Update On The Death Of Facebook's Banner Ads

-No Banners Icon-Since Facebook first removed banner ads internationally we have been hearing more information about Facebook’s intentions. Between the leaked Facebook presentation we posted last week and advertisers that have been working with the Facebook ads team, we’ve been hearing a number of things. Most important is Facebook’s motive behind removing the skyscraper ads internationally, something we covered at the beginning of January.

Facebook’s Emphasis On Engagement Ads

One source we spoke to suggested that Facebook’s removal of skyscraper ads, which were sold at a reported $1 CPM, was an attempt to drive more buys of the homepage engagement ads, which currently sell at around $3 to $5 CPMs. So how is that strategy working out? One executive of the largest global marketer, Procter & Gamble, told attendees of last week’s “Innovation Outreach Venturing Day” that he was somewhat skeptical about the efficacy of Facebook’s engagement ads.

Despite his skepticism, the company is now bullish on Facebook ads overall, which means Facebook simply needs to optimize their ad strategy. Jim Breyer, a Facebook board member and investor, told attendees at the DLD Conference in Munich, Germany that he doesn’t “believe that Facebook or any other social network will approach Google’s efficiency when it comes to advertising”.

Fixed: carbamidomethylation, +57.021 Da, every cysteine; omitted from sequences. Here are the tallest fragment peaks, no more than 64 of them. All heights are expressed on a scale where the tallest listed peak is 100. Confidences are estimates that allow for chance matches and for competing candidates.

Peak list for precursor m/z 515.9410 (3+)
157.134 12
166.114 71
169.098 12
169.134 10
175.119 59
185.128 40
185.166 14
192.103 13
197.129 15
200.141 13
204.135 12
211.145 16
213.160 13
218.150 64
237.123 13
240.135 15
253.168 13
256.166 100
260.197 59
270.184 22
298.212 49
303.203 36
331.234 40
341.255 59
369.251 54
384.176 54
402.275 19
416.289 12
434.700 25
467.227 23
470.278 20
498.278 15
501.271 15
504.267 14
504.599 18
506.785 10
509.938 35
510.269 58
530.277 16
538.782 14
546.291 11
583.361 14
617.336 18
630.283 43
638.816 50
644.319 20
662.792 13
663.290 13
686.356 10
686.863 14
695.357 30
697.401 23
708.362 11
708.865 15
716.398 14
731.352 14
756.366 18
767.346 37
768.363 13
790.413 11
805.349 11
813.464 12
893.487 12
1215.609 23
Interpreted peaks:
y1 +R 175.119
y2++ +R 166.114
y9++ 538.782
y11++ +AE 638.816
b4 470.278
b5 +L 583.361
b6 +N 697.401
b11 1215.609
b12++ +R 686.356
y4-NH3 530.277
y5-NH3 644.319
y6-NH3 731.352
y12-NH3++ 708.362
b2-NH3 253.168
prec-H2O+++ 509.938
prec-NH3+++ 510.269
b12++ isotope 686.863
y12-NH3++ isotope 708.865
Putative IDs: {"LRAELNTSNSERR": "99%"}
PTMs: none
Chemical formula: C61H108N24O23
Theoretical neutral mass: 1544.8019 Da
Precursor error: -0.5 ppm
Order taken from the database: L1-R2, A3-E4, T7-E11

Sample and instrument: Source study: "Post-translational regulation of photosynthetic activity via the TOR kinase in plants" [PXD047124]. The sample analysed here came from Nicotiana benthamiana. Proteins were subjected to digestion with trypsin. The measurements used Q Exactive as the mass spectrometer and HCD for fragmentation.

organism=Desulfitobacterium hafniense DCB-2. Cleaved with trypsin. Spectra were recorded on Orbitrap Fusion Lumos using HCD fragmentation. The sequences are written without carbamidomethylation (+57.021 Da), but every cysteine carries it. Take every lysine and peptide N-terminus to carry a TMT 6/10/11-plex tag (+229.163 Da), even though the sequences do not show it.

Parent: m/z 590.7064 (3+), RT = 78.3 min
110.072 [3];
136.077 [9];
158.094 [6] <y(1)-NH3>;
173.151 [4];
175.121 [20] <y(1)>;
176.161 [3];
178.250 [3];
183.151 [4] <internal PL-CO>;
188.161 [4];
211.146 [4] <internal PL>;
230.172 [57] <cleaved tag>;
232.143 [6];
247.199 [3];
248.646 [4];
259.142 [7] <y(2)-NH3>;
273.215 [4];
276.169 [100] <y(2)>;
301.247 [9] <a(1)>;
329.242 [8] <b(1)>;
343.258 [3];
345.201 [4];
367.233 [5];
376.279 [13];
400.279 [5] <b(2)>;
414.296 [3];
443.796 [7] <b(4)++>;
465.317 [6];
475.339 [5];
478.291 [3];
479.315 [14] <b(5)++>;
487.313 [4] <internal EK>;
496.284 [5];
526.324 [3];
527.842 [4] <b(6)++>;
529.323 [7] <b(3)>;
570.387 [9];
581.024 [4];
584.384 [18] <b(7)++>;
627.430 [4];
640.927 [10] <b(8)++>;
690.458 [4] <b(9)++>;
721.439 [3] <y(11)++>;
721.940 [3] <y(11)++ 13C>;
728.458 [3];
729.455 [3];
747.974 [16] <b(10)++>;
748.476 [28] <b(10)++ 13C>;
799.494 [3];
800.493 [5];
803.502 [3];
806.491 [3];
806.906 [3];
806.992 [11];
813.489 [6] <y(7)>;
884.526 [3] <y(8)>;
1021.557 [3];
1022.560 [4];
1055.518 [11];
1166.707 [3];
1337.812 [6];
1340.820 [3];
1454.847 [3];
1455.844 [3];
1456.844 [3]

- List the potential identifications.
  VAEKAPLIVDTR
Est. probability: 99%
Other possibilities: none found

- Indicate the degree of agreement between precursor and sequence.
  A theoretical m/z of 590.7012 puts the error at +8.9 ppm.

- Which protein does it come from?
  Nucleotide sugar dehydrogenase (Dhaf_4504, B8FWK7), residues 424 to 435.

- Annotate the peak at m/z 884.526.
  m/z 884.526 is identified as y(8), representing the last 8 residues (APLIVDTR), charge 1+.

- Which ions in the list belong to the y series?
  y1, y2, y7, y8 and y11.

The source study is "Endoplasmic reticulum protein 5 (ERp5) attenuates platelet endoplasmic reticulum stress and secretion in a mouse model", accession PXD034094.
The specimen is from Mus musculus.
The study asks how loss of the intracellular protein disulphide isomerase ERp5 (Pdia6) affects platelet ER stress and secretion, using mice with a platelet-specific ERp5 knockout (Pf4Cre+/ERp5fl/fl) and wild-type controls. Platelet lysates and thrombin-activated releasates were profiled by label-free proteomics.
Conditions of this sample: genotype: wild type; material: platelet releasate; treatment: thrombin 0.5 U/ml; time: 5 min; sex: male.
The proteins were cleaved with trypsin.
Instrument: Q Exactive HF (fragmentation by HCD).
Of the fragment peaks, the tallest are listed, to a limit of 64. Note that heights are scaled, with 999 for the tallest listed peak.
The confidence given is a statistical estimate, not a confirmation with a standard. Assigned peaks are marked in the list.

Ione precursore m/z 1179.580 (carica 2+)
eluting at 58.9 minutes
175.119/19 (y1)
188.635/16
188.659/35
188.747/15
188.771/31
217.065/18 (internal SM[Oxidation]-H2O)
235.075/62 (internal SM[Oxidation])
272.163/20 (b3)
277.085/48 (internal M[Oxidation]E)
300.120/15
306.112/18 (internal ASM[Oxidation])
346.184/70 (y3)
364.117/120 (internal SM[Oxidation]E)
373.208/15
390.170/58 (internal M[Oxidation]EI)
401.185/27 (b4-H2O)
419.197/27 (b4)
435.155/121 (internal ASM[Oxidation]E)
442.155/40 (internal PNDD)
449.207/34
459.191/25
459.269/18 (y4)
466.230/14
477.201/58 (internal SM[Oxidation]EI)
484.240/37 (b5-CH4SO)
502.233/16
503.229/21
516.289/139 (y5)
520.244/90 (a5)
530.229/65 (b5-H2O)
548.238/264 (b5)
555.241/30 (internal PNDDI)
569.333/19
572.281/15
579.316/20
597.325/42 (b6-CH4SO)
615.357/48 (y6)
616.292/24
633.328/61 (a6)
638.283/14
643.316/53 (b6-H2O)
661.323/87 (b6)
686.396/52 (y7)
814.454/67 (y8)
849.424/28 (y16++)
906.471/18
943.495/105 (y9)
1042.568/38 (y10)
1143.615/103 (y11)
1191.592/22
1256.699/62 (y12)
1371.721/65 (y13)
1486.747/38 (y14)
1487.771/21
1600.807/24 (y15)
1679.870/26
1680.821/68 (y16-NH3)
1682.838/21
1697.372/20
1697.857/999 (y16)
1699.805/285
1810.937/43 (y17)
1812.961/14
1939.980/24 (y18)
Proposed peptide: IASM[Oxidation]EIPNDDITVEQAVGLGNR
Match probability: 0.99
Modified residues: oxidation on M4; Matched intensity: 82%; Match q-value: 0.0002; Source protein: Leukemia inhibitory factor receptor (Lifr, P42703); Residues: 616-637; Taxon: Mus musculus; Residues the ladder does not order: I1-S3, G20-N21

The picture being painted is that Facebook is still trying to perfect their ad sales strategy while exploring new monetization routes. Advertising is supporting the site and helping to keep the services freely available, while new monetization models will provide Facebook with a large portion of their growth opportunity.

Are The Skyscraper Ads Completely Gone?

Just yesterday we received screenshots from a user in India of banner ads that were still live, however Facebook’s own presentation suggests that these will be phased out in the first quarter. As one advertiser explained to us, this will leave a significant gap in Facebook advertising offering. Many advertisers want to do large reach buys at the $1 CPM level.

One potential reason for the removal of banner advertisements is that Facebook’s self-serve advertising platform is performing better than banner advertisements. As a Facebook spokesperson told Business Week earlier this month, “Ad formats that feature social actions perform better and provide a better user experience since they are more consistent with the look and feel of Facebook”.

As such, any advertisers looking to purchase ads of a large reach will have to choose from Facebook’s homepage engagement ads, or use an agency that’s integrated through the Facebook Ads API to manage large scale campaigns. For the time being, banner ads are not gone, but as the phase out takes place, advertisers looking to place buys will be driven to the company’s two primary ad distribution channels: engagement ads and self-serve performance ads.